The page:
Beckingham Marshes - Wetland Restoration

The RSPB have returned 70 ha of arable land near the River Trent to grassland and now plan to restore wet grassland habitat known as “coastal and floodplain grazing marsh” on the entire project area. This will be undertaken through large scale landscape engineering, creating new water features, installing new sluices, pumps and ditches and changing the water management within the site.

This grazing marsh restoration project was designed to provide habitat suitable for wading birds to breed on the site. Fencing and gates enabled cattle grazing and the hedgerows managed to control predators. In designing and managing a suitable wetland for the needs of a range of wetland birds, a number of key factors were taken into consideration including:

-          providing soils moist enough for wading birds to probe into

-          ensuring that the invertebrate numbers and densities remain high (by not drowning out earthworm populations for example)

-          by grazing the grassland with cattle at the right stocking levels and the right times of the year

-          by keeping ditch levels high throughout the year and allowing moisture to penetrate the fields.

As a result of the project, Beckingham Marshes will provide an ideal advisory and demonstration site for wetland management for other landowners and conservation managers, thus influencing a wider audience to help achieve the objectives in UK, Regional and Local biodiversity action plans.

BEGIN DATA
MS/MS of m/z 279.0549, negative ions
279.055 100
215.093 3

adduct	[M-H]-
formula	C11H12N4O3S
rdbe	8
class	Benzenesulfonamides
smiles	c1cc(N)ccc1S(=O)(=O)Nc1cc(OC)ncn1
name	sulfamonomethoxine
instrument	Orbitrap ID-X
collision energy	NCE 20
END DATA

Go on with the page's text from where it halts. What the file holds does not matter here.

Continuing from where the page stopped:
The project at Beckingham Marshes will dramatically improve the expanse of wildlife habitat along the River Trent, and form a stronger connection with communities either side of the river.

The restoration of priority habitats along the Trent Valley corridor will see the largest creation of wet grassland in the county of Nottinghamshire for decades, representing almost a last bastion for scarce breeding species such as curlew, lapwing, yellow wagtail and tree sparrow in dedicated conservation areas. Beckingham Marshes is now supporting up to 30% of the breeding Lapwing along the Trent Valley and with new conservation remedies such as our predator fence, the legacy of the project will be to protect and enhance this number into the future.


Since completion not only birds but water voles have returned to the site, along with dragonflies and damselflies, and creativity was required to best achieve restoration of water – the basis of any wetland.

The project  has provided a key component of the River Trent wildlife corridor promoted in the ‘On Trent’ initiative.  The Trent is the third longest river in England rising on Biddulph Moor in Staffordshire and flowing into the Humber Estuary, it becomes tidal at Cromwell, downstream of Newark.  

Please visit here for further information about Beckingham Marshes Reserve

Project Details

National (BW)
Project types
May 01, 2010
Mar 24, 2015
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Grant Information

FCC Biodiversity Action Fund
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